Monday, July 01, 2013

Travel: Day 7 - Australia - Trails and Tribulations

One of the advantages of teaching at a small liberal arts institution is the freedom to design and offer courses that are close to one's heart. 

In January 2011, I taught Tropical Ecology  and, for one of the class activities, I took a group of students on a 10 day trip to Puerto Rico. (Click here to read about the trip to Puerto Rico). 

In January 2013, I taught Ecology of Australia and, naturally, it entailed a field trip to Australia! What follows is a travelogue of our adventures together, the sights we saw, the things we did, and the lessons we learned while exploring a land far removed from home.

(You can the previous posts in this thread here).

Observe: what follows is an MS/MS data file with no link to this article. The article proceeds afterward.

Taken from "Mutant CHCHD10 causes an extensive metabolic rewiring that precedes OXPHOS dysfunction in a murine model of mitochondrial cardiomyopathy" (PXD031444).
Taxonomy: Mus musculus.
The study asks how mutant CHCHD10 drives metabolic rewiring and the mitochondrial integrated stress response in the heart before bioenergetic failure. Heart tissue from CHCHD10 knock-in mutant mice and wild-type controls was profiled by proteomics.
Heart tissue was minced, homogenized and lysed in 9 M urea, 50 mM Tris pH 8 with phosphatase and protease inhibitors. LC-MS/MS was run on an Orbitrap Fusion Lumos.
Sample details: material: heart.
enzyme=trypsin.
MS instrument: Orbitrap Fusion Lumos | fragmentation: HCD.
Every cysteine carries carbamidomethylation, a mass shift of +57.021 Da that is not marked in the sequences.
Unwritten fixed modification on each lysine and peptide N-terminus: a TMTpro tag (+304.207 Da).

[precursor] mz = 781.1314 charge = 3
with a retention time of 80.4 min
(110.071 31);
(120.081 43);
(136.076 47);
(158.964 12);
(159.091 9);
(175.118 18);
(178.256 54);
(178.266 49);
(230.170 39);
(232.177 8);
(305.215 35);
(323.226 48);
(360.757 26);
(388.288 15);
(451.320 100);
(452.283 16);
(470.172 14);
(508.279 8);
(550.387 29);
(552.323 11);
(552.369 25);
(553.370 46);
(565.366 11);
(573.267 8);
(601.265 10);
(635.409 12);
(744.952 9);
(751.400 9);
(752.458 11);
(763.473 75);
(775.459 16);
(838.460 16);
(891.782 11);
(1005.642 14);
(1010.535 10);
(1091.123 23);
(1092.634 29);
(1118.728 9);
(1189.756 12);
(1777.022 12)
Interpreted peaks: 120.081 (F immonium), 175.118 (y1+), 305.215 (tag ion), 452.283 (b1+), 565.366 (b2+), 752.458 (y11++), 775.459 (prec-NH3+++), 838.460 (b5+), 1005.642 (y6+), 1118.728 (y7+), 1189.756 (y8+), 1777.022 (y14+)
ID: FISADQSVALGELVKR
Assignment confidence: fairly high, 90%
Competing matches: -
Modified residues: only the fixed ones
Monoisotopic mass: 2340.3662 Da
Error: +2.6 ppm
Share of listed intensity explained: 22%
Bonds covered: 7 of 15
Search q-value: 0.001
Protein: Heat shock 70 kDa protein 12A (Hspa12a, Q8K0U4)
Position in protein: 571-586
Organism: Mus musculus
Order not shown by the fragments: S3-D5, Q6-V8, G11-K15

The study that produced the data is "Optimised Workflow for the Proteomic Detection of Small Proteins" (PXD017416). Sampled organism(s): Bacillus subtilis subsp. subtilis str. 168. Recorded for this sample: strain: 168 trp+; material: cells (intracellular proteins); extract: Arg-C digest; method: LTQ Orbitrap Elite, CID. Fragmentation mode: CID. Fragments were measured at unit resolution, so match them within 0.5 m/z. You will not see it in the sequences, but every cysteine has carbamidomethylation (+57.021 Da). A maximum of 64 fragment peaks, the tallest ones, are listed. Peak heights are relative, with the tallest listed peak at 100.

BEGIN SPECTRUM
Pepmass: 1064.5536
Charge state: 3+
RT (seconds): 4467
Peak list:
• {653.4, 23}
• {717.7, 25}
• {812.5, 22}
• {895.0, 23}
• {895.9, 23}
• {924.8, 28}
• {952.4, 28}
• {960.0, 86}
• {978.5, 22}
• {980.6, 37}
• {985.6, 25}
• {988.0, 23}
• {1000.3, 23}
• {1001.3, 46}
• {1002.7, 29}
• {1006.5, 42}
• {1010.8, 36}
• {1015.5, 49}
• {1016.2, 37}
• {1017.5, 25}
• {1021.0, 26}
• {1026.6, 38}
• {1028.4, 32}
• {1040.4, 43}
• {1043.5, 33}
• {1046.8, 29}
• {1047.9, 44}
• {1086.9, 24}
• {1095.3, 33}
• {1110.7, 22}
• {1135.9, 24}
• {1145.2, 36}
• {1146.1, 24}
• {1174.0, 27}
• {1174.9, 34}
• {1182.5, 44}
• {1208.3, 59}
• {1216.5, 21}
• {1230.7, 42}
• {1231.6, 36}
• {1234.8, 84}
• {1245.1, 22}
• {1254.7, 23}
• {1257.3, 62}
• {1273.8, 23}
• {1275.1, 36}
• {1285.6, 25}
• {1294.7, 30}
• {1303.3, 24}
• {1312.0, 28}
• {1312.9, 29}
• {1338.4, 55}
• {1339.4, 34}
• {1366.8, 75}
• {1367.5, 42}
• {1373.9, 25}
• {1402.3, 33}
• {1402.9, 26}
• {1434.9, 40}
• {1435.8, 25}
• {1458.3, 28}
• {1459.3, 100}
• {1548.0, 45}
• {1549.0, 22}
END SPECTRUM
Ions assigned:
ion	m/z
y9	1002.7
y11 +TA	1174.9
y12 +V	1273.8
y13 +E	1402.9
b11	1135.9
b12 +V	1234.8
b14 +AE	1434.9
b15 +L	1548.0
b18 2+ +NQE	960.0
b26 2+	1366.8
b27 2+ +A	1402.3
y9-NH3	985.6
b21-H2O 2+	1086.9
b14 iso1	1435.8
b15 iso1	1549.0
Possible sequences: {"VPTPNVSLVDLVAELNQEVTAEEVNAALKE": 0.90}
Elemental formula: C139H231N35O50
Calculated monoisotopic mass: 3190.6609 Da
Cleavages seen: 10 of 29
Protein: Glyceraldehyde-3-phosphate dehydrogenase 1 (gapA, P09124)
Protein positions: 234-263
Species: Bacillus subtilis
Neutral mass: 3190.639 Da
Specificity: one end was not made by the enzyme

Apart from being a campus offering on-site classes, James Cook University has numerous satellite locations where research opportunities abound.  One of them is the Daintree Rainforest Observatory, managed by Site Manager Peter Byrnes.

About 140km (~ 90miles) north of Cairns, the Observatory is in a section of protected rainforest adjacent to the Daintree National Park. The Daintree rainforest lays claim to having the highest biodiversity of plant and animal species anywhere in Australia. The site is flanked to the west by coastal ranges rising to more than 1400m and by the Coral Sea to the east.  The proximity of the coral reef to a rainforest makes it a fairly unique situation.

We took the Captain Cook Highway out of Cairns, heading north in a van.This winding ocean road is as you would expect it to be - the treeline frequently opens up to reveal great vistas and lookouts along the way

(Victoria Vollmer 2013)
 The drive is littered with small beaches that were inviting us to stop but had to be saved for some other (undecided) date in the future.

(Sandra 2013)
(Note: In order to conserve space on the blog and make it easier to scroll through, I am condensing how much of  the post is displayed.  To read the rest of it, simply click on the "Click here for the rest of my jaywalk" link below).